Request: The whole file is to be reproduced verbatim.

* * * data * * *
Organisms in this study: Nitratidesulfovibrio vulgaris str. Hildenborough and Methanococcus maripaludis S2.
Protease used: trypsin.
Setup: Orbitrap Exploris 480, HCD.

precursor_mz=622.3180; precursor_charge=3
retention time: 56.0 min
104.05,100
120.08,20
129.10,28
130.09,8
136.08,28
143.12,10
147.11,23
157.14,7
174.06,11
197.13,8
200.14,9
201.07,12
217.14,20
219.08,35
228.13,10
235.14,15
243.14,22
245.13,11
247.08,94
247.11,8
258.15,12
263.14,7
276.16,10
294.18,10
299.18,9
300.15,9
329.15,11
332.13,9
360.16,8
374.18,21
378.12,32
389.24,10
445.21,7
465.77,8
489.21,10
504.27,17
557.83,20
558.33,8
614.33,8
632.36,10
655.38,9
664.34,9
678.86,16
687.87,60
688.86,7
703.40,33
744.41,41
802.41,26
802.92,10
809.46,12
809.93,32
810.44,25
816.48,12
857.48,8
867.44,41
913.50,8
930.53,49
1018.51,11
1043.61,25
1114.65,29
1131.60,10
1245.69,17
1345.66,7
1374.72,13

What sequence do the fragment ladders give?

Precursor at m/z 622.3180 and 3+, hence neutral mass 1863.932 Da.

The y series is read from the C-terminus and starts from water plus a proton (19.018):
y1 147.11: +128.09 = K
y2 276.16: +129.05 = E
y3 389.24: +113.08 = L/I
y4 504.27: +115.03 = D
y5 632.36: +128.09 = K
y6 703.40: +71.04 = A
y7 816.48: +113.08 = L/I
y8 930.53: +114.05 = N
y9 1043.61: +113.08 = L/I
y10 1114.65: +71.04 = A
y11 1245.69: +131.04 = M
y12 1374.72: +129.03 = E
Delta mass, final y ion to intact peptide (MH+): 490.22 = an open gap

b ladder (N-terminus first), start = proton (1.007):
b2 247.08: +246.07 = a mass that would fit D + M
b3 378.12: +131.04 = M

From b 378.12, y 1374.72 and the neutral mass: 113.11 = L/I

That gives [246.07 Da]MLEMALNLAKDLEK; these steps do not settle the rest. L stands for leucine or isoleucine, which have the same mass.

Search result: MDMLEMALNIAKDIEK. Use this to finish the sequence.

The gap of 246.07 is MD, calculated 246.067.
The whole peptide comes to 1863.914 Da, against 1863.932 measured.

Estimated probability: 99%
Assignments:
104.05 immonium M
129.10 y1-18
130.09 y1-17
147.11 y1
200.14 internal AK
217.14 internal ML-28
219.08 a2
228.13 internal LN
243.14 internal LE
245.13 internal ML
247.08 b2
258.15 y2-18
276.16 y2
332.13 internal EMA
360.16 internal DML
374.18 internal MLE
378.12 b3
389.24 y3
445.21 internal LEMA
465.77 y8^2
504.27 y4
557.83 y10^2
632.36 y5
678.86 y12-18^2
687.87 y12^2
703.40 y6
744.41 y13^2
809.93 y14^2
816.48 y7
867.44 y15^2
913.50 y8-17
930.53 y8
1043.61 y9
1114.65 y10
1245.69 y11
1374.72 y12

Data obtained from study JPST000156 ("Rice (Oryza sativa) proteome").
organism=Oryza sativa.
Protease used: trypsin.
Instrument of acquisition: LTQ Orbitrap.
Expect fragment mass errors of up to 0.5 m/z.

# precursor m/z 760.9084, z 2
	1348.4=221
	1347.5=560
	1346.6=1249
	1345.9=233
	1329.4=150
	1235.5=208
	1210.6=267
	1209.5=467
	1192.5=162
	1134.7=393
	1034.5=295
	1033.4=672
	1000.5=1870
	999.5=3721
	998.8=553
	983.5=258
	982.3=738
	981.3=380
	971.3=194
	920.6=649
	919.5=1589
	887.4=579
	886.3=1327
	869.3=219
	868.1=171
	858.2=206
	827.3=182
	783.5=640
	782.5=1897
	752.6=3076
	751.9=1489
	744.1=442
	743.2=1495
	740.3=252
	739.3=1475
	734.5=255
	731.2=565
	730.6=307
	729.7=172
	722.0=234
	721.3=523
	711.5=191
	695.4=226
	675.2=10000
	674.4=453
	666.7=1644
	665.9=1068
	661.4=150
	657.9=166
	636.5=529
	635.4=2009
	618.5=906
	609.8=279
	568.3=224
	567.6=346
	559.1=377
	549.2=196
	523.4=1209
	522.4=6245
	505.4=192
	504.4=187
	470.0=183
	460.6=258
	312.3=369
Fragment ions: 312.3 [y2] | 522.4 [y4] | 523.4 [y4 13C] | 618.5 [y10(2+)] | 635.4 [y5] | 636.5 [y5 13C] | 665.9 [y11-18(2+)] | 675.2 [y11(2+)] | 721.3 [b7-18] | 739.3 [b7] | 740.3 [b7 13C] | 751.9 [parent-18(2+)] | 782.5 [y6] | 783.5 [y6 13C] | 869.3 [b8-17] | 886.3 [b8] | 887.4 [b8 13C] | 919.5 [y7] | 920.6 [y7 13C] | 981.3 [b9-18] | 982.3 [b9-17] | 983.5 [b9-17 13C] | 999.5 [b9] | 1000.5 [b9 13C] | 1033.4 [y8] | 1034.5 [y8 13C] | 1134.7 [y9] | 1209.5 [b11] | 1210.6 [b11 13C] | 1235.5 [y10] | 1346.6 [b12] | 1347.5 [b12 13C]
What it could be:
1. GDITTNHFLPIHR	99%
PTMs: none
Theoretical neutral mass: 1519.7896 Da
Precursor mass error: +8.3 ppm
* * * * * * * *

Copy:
Organisms in this study: Nitratidesulfovibrio vulgaris str. Hildenborough and Methanococcus maripaludis S2.
Protease used: trypsin.
Setup: Orbitrap Exploris 480, HCD.

precursor_mz=622.3180; precursor_charge=3
retention time: 56.0 min
104.05,100
120.08,20
129.10,28
130.09,8
136.08,28
143.12,10
147.11,23
157.14,7
174.06,11
197.13,8
200.14,9
201.07,12
217.14,20
219.08,35
228.13,10
235.14,15
243.14,22
245.13,11
247.08,94
247.11,8
258.15,12
263.14,7
276.16,10
294.18,10
299.18,9
300.15,9
329.15,11
332.13,9
360.16,8
374.18,21
378.12,32
389.24,10
445.21,7
465.77,8
489.21,10
504.27,17
557.83,20
558.33,8
614.33,8
632.36,10
655.38,9
664.34,9
678.86,16
687.87,60
688.86,7
703.40,33
744.41,41
802.41,26
802.92,10
809.46,12
809.93,32
810.44,25
816.48,12
857.48,8
867.44,41
913.50,8
930.53,49
1018.51,11
1043.61,25
1114.65,29
1131.60,10
1245.69,17
1345.66,7
1374.72,13

What sequence do the fragment ladders give?

Precursor at m/z 622.3180 and 3+, hence neutral mass 1863.932 Da.

The y series is read from the C-terminus and starts from water plus a proton (19.018):
y1 147.11: +128.09 = K
y2 276.16: +129.05 = E
y3 389.24: +113.08 = L/I
y4 504.27: +115.03 = D
y5 632.36: +128.09 = K
y6 703.40: +71.04 = A
y7 816.48: +113.08 = L/I
y8 930.53: +114.05 = N
y9 1043.61: +113.08 = L/I
y10 1114.65: +71.04 = A
y11 1245.69: +131.04 = M
y12 1374.72: +129.03 = E
Delta mass, final y ion to intact peptide (MH+): 490.22 = an open gap

b ladder (N-terminus first), start = proton (1.007):
b2 247.08: +246.07 = a mass that would fit D + M
b3 378.12: +131.04 = M

From b 378.12, y 1374.72 and the neutral mass: 113.11 = L/I

That gives [246.07 Da]MLEMALNLAKDLEK; these steps do not settle the rest. L stands for leucine or isoleucine, which have the same mass.

Search result: MDMLEMALNIAKDIEK. Use this to finish the sequence.

The gap of 246.07 is MD, calculated 246.067.
The whole peptide comes to 1863.914 Da, against 1863.932 measured.

Estimated probability: 99%
Assignments:
104.05 immonium M
129.10 y1-18
130.09 y1-17
147.11 y1
200.14 internal AK
217.14 internal ML-28
219.08 a2
228.13 internal LN
243.14 internal LE
245.13 internal ML
247.08 b2
258.15 y2-18
276.16 y2
332.13 internal EMA
360.16 internal DML
374.18 internal MLE
378.12 b3
389.24 y3
445.21 internal LEMA
465.77 y8^2
504.27 y4
557.83 y10^2
632.36 y5
678.86 y12-18^2
687.87 y12^2
703.40 y6
744.41 y13^2
809.93 y14^2
816.48 y7
867.44 y15^2
913.50 y8-17
930.53 y8
1043.61 y9
1114.65 y10
1245.69 y11
1374.72 y12

Data obtained from study JPST000156 ("Rice (Oryza sativa) proteome").
organism=Oryza sativa.
Protease used: trypsin.
Instrument of acquisition: LTQ Orbitrap.
Expect fragment mass errors of up to 0.5 m/z.

# precursor m/z 760.9084, z 2
	1348.4=221
	1347.5=560
	1346.6=1249
	1345.9=233
	1329.4=150
	1235.5=208
	1210.6=267
	1209.5=467
	1192.5=162
	1134.7=393
	1034.5=295
	1033.4=672
	1000.5=1870
	999.5=3721
	998.8=553
	983.5=258
	982.3=738
	981.3=380
	971.3=194
	920.6=649
	919.5=1589
	887.4=579
	886.3=1327
	869.3=219
	868.1=171
	858.2=206
	827.3=182
	783.5=640
	782.5=1897
	752.6=3076
	751.9=1489
	744.1=442
	743.2=1495
	740.3=252
	739.3=1475
	734.5=255
	731.2=565
	730.6=307
	729.7=172
	722.0=234
	721.3=523
	711.5=191
	695.4=226
	675.2=10000
	674.4=453
	666.7=1644
	665.9=1068
	661.4=150
	657.9=166
	636.5=529
	635.4=2009
	618.5=906
	609.8=279
	568.3=224
	567.6=346
	559.1=377
	549.2=196
	523.4=1209
	522.4=6245
	505.4=192
	504.4=187
	470.0=183
	460.6=258
	312.3=369
Fragment ions: 312.3 [y2] | 522.4 [y4] | 523.4 [y4 13C] | 618.5 [y10(2+)] | 635.4 [y5] | 636.5 [y5 13C] | 665.9 [y11-18(2+)] | 675.2 [y11(2+)] | 721.3 [b7-18] | 739.3 [b7] | 740.3 [b7 13C] | 751.9 [parent-18(2+)] | 782.5 [y6] | 783.5 [y6 13C] | 869.3 [b8-17] | 886.3 [b8] | 887.4 [b8 13C] | 919.5 [y7] | 920.6 [y7 13C] | 981.3 [b9-18] | 982.3 [b9-17] | 983.5 [b9-17 13C] | 999.5 [b9] | 1000.5 [b9 13C] | 1033.4 [y8] | 1034.5 [y8 13C] | 1134.7 [y9] | 1209.5 [b11] | 1210.6 [b11 13C] | 1235.5 [y10] | 1346.6 [b12] | 1347.5 [b12 13C]
What it could be:
1. GDITTNHFLPIHR	99%
PTMs: none
Theoretical neutral mass: 1519.7896 Da
Precursor mass error: +8.3 ppm